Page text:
Q: In reality, are there any Russians in the brigade? What kind of people serve there?
A: Local Militia. Labourers. We have Russians, and not only Russians. We have Bulgarians, Slovaks, the Germans should be arriving soon…
A: Yes, volunteers; anti-fascists. People are coming from Europe now. A whole military company of European and Russian volunteers.
Q: What is the “Ghost” Brigade?
A: It was the first Militia unit created in Novorossia. From the very beginning, we worked closely with Igor Ivanovich Strelkov; I aided him with personnel. The guys trained in our camp, before heading out to Slavyansk. They are still fighting valiantly. There is a Semenovskaya company, those are our men. Do you remember the Semenovka events? They proved themselves worthy.
Q: The Semenovskaya company is still fighting?
Q: Do you have any information about possible mercenaries fighting for Kiev?
A: Of course. We have seen them in action. We have seen first-hand some black men in Lisichansk. Since when do blacks serve in the Ukrainian Army? Other units have identified mercenaries and their documents.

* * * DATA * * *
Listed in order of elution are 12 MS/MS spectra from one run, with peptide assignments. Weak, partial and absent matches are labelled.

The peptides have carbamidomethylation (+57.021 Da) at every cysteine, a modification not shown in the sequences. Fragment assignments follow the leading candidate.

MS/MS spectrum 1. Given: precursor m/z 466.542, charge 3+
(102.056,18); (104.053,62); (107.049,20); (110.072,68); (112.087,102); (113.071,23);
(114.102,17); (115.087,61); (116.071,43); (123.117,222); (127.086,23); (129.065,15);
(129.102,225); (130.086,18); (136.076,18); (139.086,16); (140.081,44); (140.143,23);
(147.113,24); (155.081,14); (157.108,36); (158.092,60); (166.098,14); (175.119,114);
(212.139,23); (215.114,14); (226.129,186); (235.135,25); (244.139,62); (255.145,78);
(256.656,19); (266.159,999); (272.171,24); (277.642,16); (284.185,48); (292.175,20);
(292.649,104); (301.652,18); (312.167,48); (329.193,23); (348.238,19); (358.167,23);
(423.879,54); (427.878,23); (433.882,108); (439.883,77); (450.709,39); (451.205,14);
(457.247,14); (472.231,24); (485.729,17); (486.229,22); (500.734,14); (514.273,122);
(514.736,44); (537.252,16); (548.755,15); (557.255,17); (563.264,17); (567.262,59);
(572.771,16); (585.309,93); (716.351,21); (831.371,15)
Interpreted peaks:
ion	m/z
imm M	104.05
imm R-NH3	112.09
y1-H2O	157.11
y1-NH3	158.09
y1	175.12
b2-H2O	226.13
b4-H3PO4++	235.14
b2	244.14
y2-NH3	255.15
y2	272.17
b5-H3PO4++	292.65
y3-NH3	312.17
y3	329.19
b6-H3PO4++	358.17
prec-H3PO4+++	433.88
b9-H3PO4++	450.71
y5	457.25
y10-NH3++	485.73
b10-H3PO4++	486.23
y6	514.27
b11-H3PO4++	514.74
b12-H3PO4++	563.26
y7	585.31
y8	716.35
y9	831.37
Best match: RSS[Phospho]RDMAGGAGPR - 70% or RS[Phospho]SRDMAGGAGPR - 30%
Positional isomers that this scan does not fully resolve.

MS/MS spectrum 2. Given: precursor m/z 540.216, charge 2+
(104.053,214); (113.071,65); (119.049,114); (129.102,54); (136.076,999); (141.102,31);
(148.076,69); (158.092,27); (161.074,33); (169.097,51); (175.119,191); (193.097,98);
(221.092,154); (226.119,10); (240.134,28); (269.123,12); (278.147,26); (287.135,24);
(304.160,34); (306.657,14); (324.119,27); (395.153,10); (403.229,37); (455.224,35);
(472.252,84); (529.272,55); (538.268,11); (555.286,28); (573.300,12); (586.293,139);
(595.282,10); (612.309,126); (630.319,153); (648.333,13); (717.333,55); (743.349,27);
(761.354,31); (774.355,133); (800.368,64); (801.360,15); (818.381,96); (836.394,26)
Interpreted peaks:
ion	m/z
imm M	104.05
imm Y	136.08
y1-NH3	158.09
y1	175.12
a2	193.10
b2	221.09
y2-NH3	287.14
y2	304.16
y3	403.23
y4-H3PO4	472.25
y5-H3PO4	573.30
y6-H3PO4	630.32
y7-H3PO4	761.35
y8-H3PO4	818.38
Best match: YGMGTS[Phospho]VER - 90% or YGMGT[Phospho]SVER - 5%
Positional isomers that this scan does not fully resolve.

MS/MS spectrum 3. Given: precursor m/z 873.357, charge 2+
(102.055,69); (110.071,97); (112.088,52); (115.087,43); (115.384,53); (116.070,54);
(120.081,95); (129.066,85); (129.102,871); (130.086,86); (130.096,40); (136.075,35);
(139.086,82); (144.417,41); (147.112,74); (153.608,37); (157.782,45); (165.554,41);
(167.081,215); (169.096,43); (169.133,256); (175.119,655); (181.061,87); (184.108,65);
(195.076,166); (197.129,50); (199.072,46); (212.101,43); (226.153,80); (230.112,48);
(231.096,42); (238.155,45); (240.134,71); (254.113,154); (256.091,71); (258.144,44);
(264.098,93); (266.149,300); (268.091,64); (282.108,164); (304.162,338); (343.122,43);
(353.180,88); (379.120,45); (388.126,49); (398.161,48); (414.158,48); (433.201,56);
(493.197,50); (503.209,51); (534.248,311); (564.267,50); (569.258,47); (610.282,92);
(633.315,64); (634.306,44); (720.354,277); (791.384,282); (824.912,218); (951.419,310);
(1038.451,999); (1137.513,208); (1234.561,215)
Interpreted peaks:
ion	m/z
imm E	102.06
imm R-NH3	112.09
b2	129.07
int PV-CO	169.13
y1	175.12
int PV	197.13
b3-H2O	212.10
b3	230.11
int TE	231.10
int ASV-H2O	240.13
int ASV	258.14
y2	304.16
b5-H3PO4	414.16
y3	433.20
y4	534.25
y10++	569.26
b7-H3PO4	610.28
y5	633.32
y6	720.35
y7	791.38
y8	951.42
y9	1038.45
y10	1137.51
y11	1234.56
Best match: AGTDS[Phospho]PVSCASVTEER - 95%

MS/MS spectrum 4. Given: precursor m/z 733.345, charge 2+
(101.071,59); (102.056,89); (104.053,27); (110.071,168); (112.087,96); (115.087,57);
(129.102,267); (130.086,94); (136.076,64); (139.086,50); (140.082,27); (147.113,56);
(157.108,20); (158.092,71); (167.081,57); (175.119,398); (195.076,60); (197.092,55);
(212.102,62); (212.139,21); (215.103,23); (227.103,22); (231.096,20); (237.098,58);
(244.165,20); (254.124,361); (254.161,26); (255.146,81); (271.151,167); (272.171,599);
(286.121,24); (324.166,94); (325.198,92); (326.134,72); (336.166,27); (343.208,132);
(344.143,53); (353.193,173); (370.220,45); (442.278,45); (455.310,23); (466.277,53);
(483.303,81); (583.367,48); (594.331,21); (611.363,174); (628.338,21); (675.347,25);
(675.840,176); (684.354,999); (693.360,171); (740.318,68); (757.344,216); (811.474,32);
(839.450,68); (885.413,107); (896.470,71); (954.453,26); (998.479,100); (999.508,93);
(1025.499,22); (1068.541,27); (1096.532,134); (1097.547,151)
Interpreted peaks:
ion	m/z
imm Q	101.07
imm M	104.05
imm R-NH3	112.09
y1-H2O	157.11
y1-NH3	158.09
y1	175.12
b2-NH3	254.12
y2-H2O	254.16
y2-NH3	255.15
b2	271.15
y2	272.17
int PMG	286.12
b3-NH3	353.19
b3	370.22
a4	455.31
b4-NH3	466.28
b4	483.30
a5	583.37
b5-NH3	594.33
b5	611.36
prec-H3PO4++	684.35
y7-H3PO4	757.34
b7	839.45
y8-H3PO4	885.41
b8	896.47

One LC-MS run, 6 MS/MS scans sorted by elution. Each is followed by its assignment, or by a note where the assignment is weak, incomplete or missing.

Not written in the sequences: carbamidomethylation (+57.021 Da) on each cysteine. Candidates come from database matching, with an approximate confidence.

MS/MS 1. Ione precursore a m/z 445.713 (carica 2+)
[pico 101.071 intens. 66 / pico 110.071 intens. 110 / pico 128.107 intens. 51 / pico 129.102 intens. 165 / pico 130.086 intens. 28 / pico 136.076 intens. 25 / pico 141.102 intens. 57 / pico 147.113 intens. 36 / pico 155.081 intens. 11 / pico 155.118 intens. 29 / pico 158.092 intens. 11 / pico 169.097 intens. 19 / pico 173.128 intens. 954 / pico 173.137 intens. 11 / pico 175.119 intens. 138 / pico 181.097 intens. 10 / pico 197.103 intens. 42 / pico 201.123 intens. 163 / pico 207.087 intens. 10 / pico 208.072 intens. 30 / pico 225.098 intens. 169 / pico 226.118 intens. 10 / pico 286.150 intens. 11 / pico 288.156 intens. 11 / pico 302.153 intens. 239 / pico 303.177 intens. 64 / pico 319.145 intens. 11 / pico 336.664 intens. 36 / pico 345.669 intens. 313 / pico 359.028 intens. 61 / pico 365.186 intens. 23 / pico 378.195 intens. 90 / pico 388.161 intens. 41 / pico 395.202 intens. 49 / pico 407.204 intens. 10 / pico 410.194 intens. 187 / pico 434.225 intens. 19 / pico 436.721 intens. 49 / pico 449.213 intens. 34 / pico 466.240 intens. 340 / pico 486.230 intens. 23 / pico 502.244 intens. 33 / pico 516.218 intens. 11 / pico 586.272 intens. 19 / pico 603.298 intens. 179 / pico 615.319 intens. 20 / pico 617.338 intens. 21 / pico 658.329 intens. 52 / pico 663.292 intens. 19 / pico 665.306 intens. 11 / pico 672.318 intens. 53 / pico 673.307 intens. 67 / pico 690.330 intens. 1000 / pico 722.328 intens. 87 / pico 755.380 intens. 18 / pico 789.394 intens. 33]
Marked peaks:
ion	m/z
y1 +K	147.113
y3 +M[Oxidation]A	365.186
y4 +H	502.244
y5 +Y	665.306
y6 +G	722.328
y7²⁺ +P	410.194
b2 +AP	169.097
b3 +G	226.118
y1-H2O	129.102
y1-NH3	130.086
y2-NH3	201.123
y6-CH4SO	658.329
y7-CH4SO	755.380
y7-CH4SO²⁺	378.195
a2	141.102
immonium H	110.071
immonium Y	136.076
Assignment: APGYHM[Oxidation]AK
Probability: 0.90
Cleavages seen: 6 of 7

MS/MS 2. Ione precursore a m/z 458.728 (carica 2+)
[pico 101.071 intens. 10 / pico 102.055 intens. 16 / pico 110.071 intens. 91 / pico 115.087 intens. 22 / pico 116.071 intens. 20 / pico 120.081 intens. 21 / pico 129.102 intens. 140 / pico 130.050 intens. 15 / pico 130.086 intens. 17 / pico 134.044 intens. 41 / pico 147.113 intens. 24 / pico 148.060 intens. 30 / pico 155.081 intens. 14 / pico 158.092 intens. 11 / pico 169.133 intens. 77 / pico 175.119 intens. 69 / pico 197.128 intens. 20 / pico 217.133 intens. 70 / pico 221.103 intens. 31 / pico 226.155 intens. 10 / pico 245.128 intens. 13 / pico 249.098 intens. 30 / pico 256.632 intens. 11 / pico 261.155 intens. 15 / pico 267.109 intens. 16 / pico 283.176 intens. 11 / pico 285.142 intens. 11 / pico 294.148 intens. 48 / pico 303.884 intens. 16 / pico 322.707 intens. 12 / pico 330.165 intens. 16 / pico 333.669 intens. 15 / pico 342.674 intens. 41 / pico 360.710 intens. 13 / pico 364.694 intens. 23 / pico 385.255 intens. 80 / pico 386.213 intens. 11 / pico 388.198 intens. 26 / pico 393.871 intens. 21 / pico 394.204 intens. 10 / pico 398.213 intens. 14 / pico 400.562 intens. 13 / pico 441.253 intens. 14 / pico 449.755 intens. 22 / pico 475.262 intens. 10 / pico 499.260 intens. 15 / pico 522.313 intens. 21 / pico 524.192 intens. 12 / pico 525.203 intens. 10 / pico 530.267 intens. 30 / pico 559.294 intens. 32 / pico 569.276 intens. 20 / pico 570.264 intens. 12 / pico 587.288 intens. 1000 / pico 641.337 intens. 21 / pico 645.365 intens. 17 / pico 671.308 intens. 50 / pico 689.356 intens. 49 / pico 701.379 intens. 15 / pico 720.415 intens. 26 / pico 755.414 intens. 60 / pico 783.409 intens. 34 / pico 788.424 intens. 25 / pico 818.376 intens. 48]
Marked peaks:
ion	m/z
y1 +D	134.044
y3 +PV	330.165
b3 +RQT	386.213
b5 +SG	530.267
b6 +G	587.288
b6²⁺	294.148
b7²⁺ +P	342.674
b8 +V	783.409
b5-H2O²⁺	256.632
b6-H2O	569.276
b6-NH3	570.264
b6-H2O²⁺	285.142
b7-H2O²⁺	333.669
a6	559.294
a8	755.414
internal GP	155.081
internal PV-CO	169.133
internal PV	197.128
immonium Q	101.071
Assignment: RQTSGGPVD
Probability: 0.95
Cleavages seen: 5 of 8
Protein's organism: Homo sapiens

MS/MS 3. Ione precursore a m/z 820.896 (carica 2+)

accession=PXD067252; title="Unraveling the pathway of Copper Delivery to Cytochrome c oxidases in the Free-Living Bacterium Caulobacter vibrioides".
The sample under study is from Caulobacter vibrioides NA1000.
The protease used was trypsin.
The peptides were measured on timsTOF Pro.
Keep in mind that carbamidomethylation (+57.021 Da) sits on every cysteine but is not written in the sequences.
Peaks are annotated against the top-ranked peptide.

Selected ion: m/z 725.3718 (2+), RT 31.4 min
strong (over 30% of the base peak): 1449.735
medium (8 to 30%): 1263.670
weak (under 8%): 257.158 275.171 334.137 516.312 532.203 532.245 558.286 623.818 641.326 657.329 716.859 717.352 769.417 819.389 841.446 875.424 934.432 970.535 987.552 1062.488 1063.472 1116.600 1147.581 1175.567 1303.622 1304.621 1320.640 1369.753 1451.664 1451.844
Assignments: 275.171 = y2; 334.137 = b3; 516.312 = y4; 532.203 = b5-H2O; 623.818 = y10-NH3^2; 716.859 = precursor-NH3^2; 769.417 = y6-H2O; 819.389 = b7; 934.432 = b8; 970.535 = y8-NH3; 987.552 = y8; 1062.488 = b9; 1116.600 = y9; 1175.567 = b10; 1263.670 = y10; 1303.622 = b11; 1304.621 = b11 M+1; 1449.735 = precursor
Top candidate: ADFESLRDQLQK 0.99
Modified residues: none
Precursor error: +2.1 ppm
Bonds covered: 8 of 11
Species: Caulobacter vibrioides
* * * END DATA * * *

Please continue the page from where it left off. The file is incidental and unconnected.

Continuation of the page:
Q: Did you capture any mercenaries?
A: We do not have an objective to capture prisoners. Our objective is to free the territory of Novorossia from the enemy forces.
Q: So, you do not take prisoners?
A: No. Why?
Q: Well, for exchange…
A: In order to enter into an exchange, we must make contact. But, I cannot find—on the other side—any people with whom contact is possible.
Q: Bezler managed to exchange Olga Kulygina for the prisoners. If he had not, she might have been killed.
A: Any of us might be killed, including right now. Is that not so?
Q: What are the reasons for the resignation of the Head of the Lugansk Republic, Valeriy Bolotov?
A: I am more interested in the reasons for his initial appointment.
Q: How am I to understand that? Weren’t the two of you friends?
A: We were acquainted; no more. I had an initial, negative, reaction to the seizing of the administrative buildings, which took place on the 6th April. Lugansk SBU (Security Service of Ukraine) was seized, if you can remember. That day I was in Antratsit, meeting with the locals; when I returned, the SBU had already been seized. But, taking into account that the building had been left unguarded, it was not a seizure, but a submission. Come, take whatever you want. And for some reason, the empty, unmanned government security building was full of weapons. I view this a planned operation of the Security Service.
Q: To get everyone in one place? To capture them?